ETFs Hit Record AUM Topping $2.2 trillion

Despite ongoing uncertainty in global financial markets, ETFs have topped a record high in investment inflows. According to an industry

images (1)ETFs have fared well on the back of uncertain trading conditions in Q3. According to data issued by the industry body, ETFGI, the alternative investments products (ETFs and ETPs) hit record assets under management. Strong net inflows of $35 billion in September, and positive market performance helped to push global ETF and ETP assets to US$2.22 trillion.

Year-to-date net inflows into ETFs/ETPs are at US$168.9 billion, which is below the US$188.4 billion from figures reported a year earlier. Equity ETFs/ETPs gathered the largest net inflows with US$29.3 billion, followed by fixed income with US$5.8 billion, and commodity with US$1.2 billion.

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“The Federal Reserve’s decision in their last meeting to maintain the QE scheme at its current size and positive market performance, encouraged investors to put net inflows of US$35 billion back into the market through ETFs/ETPs,” according to Deborah Fuhr, Managing Partner at ETFGI, a research consultancy for the ETF industry.

Popularity of ETFs

ETFs have found their place among investment portfolios due to the stock type features, ETFs are index-like products and provide diversification as they track a basket of instruments. In addition, they have low expense ratios and tax efficiency of index funds, while still maintaining all the features of ordinary stock, such as limit orders, short selling and options.

Charles Schwab, a leading multi-asset broker carried out a specific ETF Investors’ Study in 2012 among 1,000 private investors. Results showed that ETFs were gaining a foothold among US investors and 81% of respondents believed: “Exchange-traded funds (ETFs) are here to stay,” however, education and understanding of the product is still a required feature.

Beth Flynn, vice president of ETF platform management at Charles Schwab, commented about the results in a statement to the media: “It’s very exciting to see investors rally enthusiastically around ETFs as an essential part of their investing toolbox – but now we need to make sure that their knowledge about the use of ETFs fully matures as well. Most investors generally understand that ETFs tend to offer diversification at a low-cost, but many still need more insight and education on how best to use them, the risks involved and potential tax implications.”

ETFs have been growing exponentially since the early 90’s, they provide investors with opportunities to invest in baskets of stocks or indices, thus limiting exposure in single instruments.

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“ETFs are an alternative that are popular due to the mechanics of the product itself. ETFs typically attract medium to longer term investors,” said Joshua Raymond, chief market strategist of City Index, in a comment to Forex Magnates.

“The market for ETFs have grown rapidly in recent years, driven by retail and institutional investors alike. We consider it very likely that ETFs will continue to gain a broader market share in the coming years,” said Teis Knuthsen, CIO at Saxo Privatbank, in an emailed statement to Forex Magnates.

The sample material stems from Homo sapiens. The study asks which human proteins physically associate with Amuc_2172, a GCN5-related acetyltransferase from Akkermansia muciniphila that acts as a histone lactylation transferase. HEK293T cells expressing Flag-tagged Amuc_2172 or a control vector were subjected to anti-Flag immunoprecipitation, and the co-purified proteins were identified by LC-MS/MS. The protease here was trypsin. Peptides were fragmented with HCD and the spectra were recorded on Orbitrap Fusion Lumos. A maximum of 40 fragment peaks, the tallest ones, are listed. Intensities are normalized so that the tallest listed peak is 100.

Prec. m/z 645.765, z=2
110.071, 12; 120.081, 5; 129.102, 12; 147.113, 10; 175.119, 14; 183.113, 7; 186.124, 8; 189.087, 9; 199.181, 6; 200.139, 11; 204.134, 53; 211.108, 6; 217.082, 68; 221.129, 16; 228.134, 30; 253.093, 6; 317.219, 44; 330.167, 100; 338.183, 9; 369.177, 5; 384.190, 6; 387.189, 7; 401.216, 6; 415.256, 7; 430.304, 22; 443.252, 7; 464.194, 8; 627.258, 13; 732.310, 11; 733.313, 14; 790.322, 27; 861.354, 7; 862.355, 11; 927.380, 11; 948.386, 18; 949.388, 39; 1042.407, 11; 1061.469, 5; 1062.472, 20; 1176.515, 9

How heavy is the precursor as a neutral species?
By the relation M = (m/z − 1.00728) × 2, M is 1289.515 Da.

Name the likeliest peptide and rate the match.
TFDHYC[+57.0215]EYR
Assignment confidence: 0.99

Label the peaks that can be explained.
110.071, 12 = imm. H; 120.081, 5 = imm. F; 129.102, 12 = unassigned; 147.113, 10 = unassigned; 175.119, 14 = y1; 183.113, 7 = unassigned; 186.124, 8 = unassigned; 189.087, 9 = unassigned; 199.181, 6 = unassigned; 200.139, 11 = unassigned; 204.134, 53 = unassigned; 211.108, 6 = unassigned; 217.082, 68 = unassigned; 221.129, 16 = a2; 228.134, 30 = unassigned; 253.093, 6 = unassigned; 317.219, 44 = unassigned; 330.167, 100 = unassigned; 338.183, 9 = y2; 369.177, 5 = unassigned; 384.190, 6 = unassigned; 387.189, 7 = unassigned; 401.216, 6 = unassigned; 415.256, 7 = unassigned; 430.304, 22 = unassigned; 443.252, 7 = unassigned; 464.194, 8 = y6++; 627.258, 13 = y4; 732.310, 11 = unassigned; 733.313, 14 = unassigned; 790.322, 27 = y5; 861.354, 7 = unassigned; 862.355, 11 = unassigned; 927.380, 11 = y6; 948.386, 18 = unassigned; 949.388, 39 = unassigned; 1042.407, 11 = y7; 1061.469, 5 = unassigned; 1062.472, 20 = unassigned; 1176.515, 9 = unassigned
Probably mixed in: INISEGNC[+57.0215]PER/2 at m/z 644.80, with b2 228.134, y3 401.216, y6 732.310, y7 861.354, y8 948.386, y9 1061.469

Improving regulations IOSCO

The International Organization of Securities Commissions (IOSCO), a global organization that regulates securities and futures markets, issued guidelines for the ETF industry in June this year. The global organization sought to enhance the current framework of risks and regulations associated with the product.

The Madrid-based organization, issued the report called, Principles for the Regulation of Exchange Traded Funds (ETFs), containing nine important principles intended to guide the regulation of ETFs, and foster industry best practices in relation to these products.

“It is useful for international securities’ regulators to discuss and understand the regulations of ETFs and Collective Investment Schemes in various jurisdictions to understand the reasons for any difference in regulations, and to see if they can move to a more similar set of regulations globally and to differentiate ETFs from other ETPs that are not funds . Often people can use the same terms ETFs or ETPs to cover a wide array of product structures which can cause confusion, and cause investors to invest in things that have different tax, regulatory and counterparty exposures that they often don’t understand.

It is also useful to identify the differences in regulations between different jurisdictions and the reasons for these differences, as many investors may not be aware that there are differences. The challenge is, I think, everyone would now like to have one set of guidelines and a level playing field for ETFs that are funds and other ETPs that are not funds, and be able to move on as opposed to the continuous dialogue,” said Ms. Fuhr in a statement.

CFDs on ETFs are used by investors looking to take advantage of the movements in the stock like products. Investors can trade on leverage with the advantages of traditional CFDs and further speculate or hedge their positions. Forex Magnates expects the ETF industry to grow 3% annually as global markets stabilize, particularly in emerging markets. In addition, issuers such as iShares have been expanding the number of global ETFs, thus opening up opportunities for investors looking for exposure in emerging and frontier markets. A Deutsche Bank (Hong Kong) survey with international investors in Asia found that 55% had invested in ETFs with only 5% of assets, thus outlying significant opportunities in the region.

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